The third facet of the design is the headphone amp. Using the 1/8th inch headphone jack automatically disables the speaker output, and should theoretically be an improvement over the crummy onboard headphone jack on your laptop.

Design
When I said the Cube was tiny, I wasn't kidding. It measures less than 2.5 inches in all dimensions. Picture the smallest satellite speakers you've ever seen---the Cube is likely smaller than that. Make a fist---unless you're a child, the Cube is smaller than that too. It's small enough to easily fit into a laptop case, backpack, glovebox, or pretty much anywhere else you might want to store it. The UFI uCubes are supposedly portable, but the gloss finish seems like a liability if used in that capacity (hence Tyll's patented Sock Transportation System). NuForce was wise to use anodized aluminum which resists scratches and smudging. I've been deliberately rough with the review unit and have nothing but very light scuffing to show for it.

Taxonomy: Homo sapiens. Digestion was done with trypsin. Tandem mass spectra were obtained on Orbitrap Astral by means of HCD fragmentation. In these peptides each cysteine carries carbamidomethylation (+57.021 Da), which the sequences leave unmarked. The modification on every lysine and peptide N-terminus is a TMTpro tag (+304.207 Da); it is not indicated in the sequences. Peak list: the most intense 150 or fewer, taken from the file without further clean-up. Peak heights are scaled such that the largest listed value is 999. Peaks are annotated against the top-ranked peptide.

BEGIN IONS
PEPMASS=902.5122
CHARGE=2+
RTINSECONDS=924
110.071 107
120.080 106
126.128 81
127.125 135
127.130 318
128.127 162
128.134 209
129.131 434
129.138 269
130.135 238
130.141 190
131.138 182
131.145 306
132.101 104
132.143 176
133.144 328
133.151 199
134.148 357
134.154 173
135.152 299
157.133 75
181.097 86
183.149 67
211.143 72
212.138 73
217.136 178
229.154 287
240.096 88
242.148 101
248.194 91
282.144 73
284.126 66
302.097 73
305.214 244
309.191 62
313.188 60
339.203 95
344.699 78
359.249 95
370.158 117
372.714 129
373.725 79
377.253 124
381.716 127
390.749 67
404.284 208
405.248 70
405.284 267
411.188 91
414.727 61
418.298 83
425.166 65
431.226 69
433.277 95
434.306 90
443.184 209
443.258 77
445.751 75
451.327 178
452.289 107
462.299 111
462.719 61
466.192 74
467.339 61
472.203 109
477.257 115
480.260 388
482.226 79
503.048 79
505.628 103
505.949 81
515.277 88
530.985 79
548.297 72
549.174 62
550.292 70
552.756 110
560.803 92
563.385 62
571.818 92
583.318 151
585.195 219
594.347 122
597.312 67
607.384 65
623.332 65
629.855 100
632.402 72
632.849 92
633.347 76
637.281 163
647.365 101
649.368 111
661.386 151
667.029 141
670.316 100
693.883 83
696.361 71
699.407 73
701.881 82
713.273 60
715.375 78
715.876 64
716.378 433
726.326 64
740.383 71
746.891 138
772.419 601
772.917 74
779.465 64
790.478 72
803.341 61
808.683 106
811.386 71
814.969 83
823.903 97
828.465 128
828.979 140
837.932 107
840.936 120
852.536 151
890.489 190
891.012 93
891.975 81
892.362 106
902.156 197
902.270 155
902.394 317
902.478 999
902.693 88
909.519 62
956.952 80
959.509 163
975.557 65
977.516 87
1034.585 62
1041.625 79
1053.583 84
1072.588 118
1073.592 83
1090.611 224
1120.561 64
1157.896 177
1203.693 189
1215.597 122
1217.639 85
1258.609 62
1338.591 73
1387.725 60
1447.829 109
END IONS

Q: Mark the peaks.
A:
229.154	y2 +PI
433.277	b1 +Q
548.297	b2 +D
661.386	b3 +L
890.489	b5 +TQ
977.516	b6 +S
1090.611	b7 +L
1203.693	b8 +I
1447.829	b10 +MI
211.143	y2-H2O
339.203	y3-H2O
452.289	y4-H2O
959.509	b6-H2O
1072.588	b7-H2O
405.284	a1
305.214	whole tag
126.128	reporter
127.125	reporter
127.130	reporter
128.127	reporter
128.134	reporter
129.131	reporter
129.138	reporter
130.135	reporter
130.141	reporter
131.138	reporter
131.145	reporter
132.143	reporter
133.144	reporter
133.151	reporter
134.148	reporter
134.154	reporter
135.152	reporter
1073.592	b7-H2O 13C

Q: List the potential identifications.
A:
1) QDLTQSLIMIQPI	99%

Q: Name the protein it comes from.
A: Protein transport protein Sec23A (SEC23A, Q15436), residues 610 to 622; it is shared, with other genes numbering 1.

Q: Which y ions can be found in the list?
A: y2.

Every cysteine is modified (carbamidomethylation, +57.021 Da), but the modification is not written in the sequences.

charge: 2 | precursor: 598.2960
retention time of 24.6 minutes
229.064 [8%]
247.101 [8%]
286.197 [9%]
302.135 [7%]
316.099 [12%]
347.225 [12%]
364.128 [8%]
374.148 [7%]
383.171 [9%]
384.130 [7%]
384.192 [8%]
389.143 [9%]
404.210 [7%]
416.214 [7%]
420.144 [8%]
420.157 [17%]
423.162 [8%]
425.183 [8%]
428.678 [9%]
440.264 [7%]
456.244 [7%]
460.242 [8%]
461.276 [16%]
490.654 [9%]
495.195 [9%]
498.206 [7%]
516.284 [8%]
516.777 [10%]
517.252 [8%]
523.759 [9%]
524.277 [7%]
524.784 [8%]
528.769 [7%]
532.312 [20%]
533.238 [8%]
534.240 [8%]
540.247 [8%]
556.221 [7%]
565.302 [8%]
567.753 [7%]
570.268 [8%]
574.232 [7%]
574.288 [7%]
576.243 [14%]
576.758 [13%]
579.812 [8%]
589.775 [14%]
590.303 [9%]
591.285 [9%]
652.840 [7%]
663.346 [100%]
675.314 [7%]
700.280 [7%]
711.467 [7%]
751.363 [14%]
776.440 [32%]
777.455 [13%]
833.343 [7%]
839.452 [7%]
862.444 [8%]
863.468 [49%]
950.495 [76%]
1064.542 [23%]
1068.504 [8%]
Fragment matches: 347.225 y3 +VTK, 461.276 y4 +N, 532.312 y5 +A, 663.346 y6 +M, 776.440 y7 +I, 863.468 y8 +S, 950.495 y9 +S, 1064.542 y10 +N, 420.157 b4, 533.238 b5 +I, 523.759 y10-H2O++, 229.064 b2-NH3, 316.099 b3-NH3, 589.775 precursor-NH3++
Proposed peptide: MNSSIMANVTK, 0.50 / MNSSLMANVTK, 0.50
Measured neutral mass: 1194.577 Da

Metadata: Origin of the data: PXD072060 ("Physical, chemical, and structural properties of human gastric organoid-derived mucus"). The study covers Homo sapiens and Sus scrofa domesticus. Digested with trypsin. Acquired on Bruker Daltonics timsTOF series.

Externally, the Cube is very simple. It has the previously mentioned metal piece for the top and sides. The front grill is held on by pegs. Remove it and you can see the 1 inch "full range" driver with aluminum cone and rubber surround. The front also has a red LED indicating power or charging status. The back and rear are plastic but seem sturdy enough. The rear panel has the mini-USB input and 1/8 inch jacks for input and headphone out. There is no power switch---inserting a cable into either one of the inputs will automatically power it up.

NuForce_Cube_Photo_inside